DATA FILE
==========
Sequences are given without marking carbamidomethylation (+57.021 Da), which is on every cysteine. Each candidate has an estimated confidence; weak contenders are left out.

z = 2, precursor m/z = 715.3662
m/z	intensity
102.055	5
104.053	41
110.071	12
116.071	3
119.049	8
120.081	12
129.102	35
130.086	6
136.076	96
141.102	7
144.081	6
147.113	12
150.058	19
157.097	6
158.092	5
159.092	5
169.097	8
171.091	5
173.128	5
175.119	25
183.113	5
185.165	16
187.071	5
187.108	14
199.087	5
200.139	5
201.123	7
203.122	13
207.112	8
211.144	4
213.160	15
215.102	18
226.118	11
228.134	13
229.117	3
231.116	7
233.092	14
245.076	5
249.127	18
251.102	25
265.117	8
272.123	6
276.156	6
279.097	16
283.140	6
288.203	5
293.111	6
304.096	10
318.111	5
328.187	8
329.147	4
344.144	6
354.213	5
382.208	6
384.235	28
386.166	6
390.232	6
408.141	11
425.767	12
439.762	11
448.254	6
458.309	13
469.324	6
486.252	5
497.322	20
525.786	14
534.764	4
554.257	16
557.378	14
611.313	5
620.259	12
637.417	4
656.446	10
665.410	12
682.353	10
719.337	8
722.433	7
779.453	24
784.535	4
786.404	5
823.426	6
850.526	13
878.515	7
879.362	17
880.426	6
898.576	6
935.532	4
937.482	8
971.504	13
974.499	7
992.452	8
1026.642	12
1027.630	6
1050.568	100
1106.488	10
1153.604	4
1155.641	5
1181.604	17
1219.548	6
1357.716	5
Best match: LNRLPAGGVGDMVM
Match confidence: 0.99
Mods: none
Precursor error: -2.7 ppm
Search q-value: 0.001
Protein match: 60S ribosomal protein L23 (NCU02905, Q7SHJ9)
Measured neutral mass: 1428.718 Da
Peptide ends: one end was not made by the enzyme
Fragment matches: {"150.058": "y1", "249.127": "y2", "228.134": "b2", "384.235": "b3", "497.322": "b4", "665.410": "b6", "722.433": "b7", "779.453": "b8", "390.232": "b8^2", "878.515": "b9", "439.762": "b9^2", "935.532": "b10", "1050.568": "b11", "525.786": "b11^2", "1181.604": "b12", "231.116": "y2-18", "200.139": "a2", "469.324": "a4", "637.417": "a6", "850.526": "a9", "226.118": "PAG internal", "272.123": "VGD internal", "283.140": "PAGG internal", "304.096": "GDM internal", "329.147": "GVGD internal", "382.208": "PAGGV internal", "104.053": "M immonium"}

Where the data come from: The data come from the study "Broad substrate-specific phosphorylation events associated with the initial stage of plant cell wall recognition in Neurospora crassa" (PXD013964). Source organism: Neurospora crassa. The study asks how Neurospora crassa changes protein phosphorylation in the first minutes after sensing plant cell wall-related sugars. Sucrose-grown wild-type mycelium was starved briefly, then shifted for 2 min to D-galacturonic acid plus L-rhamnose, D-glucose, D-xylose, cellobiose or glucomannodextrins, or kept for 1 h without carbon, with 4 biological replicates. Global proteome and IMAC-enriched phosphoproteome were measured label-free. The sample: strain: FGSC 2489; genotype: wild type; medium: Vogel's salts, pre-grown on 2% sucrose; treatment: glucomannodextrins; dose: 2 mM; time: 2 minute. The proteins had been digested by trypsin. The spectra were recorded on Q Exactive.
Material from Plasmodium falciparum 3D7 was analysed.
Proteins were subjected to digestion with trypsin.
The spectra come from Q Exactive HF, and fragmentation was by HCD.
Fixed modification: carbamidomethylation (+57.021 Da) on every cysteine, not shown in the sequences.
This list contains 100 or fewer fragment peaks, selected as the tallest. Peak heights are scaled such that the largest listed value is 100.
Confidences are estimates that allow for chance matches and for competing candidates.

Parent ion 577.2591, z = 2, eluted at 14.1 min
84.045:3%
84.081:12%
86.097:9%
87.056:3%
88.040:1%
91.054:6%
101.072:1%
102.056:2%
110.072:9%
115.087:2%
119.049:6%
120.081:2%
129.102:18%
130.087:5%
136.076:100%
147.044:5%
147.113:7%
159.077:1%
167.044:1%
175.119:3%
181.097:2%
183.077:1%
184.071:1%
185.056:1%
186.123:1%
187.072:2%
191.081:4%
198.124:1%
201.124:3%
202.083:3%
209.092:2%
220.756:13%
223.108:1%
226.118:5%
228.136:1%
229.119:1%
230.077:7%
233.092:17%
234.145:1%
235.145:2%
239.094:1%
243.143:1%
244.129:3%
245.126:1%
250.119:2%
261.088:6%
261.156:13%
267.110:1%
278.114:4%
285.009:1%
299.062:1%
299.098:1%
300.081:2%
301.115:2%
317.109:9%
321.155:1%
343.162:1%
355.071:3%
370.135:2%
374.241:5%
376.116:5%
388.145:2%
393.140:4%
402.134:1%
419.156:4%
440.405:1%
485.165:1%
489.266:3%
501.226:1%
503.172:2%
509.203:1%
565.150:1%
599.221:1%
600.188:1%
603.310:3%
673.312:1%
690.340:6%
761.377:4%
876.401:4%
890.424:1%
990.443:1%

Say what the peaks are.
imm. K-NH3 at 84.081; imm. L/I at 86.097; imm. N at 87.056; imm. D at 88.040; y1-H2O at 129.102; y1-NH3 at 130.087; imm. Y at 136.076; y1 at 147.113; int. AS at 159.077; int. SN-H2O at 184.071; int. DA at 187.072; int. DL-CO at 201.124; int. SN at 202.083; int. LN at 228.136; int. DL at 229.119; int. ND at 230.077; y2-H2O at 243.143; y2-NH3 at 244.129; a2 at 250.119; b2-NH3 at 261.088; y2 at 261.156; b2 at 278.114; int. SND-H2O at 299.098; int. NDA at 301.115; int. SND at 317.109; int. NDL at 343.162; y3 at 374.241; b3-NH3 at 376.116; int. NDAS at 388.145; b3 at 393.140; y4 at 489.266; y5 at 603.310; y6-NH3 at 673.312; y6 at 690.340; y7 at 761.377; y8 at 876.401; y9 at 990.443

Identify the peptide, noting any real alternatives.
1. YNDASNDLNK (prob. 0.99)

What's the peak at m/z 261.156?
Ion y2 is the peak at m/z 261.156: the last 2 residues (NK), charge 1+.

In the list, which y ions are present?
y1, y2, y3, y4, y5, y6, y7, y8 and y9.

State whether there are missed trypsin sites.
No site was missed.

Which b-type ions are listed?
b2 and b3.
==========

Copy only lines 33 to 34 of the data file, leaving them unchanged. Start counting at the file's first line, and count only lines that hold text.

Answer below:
211.144	4
213.160	15